Corbett said The New York Times’ policy is to review ethical concerns over graphic images case by case.
“There should always be discussion before we publish violent or otherwise disturbing material, and there was extensive discussion in this instance,” Corbett said. “As in other cases — for instance, involving violent images from battlefields — we are weighing the sensitivity of readers and viewers, the privacy and dignity of the people depicted, and our mission to convey important news clearly and unflinchingly.”
For BuzzFeed reporter Rachel Zarrell, the question of whether or not to post the video was an easy one.
“We didn’t even have a conversation about it, because we’ve made similar decisions before,” Zarrell said. “At BuzzFeed, we generally believe that if it’s out there, people have a right to see it. It’s our job to tell our readers what happened, not to tell them whether or not to watch something.”
BuzzFeed , a heavily visual site, went a step further than other news outlets by providing a separate link that mobile users could click to watch the video. It also provided a kind of play-by-play account of what happens in the video by adding text captions to the still screenshots it took from the video.
“You never know how people will be consuming content, so we break it down into a simple narrative,” Zarrell said. “That’s just our style.”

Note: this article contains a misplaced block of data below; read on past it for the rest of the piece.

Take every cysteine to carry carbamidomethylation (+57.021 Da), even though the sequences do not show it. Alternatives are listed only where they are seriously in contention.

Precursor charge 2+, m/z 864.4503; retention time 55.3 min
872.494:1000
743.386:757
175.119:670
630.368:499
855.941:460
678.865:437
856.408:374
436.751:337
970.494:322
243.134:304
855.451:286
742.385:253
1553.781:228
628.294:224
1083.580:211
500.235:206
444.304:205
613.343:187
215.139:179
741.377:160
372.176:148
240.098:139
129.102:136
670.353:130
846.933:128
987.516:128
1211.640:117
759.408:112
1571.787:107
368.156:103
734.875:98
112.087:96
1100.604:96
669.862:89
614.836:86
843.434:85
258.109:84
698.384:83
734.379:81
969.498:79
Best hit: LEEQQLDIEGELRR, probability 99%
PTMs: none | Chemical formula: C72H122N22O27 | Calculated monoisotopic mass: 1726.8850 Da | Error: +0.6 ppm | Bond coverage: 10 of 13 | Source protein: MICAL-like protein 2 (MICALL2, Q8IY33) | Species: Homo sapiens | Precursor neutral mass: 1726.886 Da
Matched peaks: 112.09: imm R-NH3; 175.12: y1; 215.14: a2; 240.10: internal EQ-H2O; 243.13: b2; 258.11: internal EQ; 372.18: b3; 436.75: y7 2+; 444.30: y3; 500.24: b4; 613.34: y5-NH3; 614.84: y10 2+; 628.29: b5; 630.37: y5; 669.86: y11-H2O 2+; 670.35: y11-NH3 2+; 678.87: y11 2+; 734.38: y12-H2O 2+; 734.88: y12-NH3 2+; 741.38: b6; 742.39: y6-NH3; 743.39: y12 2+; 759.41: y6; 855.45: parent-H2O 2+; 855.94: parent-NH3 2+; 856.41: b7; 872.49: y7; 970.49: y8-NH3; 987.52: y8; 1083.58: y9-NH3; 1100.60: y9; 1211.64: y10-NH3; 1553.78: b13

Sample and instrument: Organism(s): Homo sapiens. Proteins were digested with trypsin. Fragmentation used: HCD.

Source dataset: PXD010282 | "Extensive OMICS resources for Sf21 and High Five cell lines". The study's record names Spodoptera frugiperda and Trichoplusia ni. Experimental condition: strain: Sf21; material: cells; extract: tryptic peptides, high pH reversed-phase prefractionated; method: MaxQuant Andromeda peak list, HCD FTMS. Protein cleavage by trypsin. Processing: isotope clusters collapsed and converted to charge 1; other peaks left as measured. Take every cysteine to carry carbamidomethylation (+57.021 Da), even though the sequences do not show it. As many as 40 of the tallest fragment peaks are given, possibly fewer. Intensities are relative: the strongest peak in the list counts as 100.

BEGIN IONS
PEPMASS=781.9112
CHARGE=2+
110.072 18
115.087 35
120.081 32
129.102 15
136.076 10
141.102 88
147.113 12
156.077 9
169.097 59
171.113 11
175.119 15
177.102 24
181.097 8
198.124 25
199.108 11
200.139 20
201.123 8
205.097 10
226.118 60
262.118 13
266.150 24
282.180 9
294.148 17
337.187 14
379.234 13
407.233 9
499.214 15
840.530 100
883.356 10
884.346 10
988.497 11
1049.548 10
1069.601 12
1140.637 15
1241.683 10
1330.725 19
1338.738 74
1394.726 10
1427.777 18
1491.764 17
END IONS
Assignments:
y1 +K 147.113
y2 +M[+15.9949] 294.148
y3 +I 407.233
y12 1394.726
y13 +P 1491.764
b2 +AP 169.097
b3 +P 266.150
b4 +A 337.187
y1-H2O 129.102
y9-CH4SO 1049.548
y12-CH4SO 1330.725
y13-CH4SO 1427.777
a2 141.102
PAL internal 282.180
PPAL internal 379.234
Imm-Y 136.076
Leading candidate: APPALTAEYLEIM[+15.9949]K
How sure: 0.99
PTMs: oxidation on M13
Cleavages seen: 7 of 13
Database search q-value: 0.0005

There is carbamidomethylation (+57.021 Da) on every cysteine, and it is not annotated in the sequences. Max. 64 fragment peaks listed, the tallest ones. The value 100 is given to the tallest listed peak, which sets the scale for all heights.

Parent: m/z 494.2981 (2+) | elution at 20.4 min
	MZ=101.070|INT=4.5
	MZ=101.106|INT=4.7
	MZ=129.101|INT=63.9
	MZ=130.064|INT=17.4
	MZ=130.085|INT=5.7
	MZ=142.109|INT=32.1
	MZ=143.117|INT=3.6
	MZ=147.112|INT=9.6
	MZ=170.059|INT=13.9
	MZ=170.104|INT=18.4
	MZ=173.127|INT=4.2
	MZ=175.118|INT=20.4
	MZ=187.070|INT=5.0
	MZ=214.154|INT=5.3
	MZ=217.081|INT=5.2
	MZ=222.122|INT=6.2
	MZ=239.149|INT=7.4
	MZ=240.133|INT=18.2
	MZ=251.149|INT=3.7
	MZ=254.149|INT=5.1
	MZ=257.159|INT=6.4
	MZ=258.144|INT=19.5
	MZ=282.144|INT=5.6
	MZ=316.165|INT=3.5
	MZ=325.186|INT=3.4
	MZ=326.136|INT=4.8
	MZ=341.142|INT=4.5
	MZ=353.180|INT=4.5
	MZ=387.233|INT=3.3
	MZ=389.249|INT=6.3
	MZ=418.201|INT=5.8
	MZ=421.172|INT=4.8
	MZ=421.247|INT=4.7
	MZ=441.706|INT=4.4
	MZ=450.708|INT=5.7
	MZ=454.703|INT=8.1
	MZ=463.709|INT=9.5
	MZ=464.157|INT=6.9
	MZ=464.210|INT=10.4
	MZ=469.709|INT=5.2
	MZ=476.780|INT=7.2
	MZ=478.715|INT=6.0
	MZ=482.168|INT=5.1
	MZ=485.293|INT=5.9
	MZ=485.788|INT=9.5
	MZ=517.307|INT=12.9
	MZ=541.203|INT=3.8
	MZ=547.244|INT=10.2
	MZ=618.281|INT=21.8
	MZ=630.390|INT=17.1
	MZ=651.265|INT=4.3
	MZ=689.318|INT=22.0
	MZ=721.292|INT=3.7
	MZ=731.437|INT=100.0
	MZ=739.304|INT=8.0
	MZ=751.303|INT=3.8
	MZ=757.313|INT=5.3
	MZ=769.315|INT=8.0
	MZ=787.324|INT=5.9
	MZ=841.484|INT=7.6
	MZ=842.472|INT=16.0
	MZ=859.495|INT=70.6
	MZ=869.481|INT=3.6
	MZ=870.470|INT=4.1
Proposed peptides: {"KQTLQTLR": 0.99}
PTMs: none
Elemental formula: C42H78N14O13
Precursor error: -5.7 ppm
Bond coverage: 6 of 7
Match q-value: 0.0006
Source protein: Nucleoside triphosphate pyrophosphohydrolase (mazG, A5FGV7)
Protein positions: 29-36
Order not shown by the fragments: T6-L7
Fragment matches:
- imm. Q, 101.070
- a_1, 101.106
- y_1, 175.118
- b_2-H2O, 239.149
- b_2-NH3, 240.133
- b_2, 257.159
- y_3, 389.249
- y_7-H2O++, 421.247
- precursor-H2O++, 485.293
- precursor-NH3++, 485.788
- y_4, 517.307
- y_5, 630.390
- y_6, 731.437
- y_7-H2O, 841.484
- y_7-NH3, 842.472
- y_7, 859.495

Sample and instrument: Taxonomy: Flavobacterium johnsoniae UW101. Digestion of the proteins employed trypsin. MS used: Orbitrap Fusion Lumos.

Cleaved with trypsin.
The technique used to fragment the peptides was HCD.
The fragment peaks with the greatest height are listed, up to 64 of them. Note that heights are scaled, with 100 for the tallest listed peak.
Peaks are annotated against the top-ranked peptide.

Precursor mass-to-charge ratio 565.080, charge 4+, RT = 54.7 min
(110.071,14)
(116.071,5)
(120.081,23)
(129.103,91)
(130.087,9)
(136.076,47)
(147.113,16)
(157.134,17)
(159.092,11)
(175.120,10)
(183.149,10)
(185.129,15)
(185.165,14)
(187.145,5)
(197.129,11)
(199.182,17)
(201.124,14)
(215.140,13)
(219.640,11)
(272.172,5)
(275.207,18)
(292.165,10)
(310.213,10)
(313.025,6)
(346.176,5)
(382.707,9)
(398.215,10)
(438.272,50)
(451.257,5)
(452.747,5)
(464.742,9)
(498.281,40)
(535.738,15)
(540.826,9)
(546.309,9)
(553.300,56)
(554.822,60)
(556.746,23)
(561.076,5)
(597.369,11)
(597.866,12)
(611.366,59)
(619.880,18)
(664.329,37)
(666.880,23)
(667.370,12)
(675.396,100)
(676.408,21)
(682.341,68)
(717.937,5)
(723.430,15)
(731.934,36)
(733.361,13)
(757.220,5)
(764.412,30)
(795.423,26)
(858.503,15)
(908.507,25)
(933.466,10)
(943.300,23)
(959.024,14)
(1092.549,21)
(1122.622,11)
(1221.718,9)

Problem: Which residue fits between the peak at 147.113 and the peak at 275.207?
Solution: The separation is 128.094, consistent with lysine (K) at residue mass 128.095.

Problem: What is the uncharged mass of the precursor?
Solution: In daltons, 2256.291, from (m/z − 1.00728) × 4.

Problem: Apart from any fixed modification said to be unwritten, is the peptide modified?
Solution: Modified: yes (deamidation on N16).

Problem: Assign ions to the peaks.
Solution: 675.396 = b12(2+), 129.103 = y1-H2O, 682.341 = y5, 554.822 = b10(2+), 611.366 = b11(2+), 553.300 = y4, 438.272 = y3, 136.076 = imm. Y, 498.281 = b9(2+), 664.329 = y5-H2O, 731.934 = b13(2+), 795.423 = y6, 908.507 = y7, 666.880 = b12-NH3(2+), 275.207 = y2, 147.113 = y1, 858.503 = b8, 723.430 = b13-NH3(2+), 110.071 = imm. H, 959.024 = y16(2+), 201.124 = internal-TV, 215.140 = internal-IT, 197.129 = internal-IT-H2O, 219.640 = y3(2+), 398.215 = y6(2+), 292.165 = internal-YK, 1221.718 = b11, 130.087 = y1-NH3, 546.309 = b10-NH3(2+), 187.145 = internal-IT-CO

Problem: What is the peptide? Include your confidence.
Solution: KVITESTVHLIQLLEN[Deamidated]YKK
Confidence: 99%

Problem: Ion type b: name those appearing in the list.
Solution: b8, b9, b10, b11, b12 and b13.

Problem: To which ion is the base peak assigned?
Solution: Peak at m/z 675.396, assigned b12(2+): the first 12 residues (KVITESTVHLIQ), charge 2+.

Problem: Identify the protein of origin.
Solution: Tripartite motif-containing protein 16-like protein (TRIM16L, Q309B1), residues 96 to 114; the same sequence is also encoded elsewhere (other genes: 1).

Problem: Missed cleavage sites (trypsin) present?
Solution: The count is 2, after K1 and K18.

Although some people criticized news outlets for showing the video so widely, saying it was insensitive to Rice’s wife and too graphic for public consumption, others saw it as a crucial way to hold the NFL accountable for its players’ actions and to heighten awareness about domestic violence.
“TMZ made public evidence of a crime that is normally behind closed doors,” said Todd Gitlin, a professor at Columbia University Graduate School of Journalism. “They were able to make manifest what this crime looks like — assault as a form of domestic abuse.”
In a column for The Guardian, Hannah Giorgis, a feminist writer based in New York, condemned news organizations for exploiting Janay Rice’s vulnerable moment for the sake of public commentary. She wrote that it “speaks volumes” about not only Rice’s husband, but about those who feel “entitled (and excited) to access gut-wrenching images of a woman being abused…”
Giorgis wrote, “What are we saying about ourselves when we place (black) women’s pain under a microscope only to better consume the full kaleidoscope of their suffering?”
But Gitlin believes that the release of the video was a significant journalistic contribution because it spreads awareness of something that is frequently considered a private matter.
“Videos have an emotional power,” he said.
BuzzFeed’s Zarrell agreed, saying journalists have a responsibility to show this kind of footage.
“I find it condescending that a news organization wouldn’t post something because they thought it was too graphic,” she said. “One of the rewarding aspects of being a journalist is the potential to bring about change – like get an NFL player fired. I’m glad I work at a place where we err on the side of exposure and honesty rather than concealing.”